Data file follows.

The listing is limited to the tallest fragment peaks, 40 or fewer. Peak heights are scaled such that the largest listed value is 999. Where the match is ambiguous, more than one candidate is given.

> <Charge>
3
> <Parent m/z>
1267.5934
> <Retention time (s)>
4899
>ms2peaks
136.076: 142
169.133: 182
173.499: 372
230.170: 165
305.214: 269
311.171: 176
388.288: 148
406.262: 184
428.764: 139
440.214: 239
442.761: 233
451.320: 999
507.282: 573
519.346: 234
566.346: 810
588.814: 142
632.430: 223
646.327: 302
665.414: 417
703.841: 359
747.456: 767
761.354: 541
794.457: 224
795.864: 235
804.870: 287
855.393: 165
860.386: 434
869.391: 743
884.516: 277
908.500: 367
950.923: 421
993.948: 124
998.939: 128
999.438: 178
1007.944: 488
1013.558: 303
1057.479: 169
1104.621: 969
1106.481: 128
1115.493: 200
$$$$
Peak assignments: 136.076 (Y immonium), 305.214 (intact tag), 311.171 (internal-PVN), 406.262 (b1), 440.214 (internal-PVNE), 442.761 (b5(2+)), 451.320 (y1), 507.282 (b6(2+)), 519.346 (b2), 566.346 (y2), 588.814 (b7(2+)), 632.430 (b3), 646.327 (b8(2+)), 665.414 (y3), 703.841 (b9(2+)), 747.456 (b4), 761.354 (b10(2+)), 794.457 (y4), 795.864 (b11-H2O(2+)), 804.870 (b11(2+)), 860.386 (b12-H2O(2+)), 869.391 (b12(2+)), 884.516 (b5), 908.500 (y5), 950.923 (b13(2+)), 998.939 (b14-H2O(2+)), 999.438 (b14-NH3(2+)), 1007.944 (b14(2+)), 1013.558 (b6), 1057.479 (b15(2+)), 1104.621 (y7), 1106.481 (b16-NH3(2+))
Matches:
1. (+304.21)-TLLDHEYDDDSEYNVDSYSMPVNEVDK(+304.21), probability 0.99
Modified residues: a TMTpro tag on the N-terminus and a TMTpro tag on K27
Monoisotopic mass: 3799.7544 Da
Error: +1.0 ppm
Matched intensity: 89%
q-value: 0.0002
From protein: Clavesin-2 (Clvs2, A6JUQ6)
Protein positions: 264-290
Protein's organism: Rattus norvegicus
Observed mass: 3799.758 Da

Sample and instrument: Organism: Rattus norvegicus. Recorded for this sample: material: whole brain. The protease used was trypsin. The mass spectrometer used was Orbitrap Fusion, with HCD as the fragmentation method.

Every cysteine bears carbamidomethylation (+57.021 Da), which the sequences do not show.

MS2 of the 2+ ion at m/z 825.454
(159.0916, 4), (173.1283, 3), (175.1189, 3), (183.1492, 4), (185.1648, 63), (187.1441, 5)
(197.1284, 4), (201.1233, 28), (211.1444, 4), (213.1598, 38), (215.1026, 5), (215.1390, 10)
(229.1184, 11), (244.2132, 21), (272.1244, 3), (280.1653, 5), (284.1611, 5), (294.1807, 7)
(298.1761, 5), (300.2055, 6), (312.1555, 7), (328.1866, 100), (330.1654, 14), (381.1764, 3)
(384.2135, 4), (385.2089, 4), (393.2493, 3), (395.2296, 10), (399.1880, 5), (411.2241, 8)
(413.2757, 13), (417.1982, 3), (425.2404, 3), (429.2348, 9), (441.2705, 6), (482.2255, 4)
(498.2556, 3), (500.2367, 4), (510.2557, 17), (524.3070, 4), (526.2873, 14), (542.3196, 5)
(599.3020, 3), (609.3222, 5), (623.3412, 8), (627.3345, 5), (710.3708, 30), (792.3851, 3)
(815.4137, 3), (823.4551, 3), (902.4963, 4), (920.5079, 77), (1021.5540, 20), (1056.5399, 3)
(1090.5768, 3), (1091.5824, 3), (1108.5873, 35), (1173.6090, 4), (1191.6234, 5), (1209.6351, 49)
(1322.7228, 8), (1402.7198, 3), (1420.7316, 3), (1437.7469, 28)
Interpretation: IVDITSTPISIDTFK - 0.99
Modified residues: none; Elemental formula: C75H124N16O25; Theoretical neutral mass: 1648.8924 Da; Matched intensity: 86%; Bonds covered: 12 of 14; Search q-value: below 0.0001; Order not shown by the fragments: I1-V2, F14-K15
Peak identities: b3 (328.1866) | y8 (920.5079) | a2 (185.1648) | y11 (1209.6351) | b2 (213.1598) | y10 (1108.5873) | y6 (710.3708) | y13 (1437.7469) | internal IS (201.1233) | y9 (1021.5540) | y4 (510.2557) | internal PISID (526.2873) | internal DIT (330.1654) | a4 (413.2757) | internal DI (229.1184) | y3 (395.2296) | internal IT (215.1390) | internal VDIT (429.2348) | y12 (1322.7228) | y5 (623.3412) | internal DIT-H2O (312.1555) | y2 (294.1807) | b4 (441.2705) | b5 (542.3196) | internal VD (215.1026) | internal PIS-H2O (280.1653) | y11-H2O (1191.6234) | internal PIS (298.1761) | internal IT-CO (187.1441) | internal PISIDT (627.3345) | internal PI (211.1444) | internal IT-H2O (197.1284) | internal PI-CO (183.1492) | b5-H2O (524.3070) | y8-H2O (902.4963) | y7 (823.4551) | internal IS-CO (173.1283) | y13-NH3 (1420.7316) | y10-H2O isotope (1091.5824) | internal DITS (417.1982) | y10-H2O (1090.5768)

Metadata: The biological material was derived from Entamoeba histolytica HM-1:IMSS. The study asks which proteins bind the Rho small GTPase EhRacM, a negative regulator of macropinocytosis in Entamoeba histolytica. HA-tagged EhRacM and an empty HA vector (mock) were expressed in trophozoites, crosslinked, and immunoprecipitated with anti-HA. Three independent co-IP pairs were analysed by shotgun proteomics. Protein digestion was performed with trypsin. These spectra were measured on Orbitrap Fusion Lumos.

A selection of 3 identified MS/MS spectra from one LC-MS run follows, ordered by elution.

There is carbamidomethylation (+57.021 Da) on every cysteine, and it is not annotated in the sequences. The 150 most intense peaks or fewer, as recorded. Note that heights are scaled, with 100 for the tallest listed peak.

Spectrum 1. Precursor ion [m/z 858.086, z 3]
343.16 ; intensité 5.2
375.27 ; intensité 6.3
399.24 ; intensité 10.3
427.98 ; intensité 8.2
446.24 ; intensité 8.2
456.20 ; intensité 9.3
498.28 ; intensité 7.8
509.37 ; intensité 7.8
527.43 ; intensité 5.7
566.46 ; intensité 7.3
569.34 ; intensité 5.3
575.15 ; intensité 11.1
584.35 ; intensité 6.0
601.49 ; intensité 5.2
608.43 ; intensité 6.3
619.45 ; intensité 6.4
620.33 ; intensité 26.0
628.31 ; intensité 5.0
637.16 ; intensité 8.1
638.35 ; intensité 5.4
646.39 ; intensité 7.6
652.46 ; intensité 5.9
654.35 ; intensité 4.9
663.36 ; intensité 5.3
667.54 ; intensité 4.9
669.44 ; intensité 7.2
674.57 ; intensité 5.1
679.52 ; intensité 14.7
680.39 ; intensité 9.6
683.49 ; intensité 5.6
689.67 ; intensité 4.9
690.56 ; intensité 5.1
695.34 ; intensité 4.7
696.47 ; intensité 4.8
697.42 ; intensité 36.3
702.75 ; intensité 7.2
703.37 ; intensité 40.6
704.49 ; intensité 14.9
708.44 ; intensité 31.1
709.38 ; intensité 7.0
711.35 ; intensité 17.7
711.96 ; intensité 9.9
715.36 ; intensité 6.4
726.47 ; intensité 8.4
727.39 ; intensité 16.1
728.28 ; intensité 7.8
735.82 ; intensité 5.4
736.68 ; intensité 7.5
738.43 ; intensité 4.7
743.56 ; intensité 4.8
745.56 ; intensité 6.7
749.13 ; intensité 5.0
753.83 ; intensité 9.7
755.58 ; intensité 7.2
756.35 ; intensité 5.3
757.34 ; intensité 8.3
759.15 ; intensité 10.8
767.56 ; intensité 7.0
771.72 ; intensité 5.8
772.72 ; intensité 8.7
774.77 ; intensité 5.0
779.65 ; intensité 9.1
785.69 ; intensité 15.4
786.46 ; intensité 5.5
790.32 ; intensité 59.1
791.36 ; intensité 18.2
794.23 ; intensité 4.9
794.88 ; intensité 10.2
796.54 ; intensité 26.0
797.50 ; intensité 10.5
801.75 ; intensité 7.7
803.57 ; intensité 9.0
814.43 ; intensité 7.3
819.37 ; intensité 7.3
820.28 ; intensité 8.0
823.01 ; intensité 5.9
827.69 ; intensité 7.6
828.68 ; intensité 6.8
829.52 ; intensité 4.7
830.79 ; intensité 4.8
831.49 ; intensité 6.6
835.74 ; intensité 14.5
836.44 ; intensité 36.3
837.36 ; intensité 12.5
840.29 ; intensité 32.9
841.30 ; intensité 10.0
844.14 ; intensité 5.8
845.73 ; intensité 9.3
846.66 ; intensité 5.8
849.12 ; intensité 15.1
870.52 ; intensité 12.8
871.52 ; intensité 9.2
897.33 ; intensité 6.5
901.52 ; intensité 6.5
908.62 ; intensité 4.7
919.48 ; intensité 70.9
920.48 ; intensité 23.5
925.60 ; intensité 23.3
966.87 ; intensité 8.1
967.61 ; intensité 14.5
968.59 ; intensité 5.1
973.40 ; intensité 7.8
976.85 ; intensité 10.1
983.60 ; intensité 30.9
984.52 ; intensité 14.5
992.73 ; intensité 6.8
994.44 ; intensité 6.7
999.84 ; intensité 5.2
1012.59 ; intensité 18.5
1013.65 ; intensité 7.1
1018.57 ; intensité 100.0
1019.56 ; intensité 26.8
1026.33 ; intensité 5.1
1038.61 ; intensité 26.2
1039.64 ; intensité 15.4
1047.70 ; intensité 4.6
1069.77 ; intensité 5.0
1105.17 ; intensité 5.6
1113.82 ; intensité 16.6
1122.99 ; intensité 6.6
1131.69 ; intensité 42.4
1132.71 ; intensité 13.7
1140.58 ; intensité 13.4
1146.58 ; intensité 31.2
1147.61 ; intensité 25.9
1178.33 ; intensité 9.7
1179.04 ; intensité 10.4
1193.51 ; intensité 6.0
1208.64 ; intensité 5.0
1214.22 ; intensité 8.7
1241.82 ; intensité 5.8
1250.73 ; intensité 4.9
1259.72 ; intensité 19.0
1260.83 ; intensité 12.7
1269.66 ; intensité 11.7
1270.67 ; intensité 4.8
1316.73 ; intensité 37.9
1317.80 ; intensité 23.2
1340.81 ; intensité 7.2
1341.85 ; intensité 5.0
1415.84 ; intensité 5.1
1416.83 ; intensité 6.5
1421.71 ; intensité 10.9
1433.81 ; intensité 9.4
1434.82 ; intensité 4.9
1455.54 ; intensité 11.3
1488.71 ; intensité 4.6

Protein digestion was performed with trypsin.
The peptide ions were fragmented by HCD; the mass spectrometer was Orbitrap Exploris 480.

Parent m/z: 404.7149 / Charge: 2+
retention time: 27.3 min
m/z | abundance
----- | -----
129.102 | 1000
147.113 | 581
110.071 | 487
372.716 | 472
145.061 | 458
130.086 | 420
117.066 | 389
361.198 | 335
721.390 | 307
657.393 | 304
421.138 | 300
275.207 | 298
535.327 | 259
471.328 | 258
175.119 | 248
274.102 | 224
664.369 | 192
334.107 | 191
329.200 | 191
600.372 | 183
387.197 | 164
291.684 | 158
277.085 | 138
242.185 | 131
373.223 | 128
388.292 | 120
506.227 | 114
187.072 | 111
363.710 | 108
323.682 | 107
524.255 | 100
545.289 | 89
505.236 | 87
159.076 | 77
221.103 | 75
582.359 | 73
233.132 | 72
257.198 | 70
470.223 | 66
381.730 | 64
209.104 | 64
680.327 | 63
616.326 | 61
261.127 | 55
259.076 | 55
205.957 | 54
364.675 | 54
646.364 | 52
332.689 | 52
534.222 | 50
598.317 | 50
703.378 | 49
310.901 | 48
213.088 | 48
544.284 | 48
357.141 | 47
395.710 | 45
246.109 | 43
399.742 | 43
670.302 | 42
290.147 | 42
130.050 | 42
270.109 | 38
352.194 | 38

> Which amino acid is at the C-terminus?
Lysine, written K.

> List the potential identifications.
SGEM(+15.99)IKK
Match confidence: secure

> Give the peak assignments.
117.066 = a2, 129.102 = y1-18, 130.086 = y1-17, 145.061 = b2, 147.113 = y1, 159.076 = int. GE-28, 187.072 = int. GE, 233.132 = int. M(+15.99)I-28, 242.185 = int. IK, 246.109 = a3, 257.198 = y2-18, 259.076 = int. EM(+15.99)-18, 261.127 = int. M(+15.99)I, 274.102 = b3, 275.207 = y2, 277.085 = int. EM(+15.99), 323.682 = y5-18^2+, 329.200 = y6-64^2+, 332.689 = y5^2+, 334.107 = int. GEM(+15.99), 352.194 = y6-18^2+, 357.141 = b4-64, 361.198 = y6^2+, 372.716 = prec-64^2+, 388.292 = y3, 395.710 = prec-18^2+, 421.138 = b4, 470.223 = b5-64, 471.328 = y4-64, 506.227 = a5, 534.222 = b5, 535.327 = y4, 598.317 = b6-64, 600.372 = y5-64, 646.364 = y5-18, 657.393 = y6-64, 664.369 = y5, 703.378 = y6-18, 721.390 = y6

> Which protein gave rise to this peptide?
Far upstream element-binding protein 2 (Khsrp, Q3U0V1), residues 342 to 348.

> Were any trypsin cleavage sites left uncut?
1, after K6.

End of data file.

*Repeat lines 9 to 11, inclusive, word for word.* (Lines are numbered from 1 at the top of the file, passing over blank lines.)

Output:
136.076: 142
169.133: 182
173.499: 372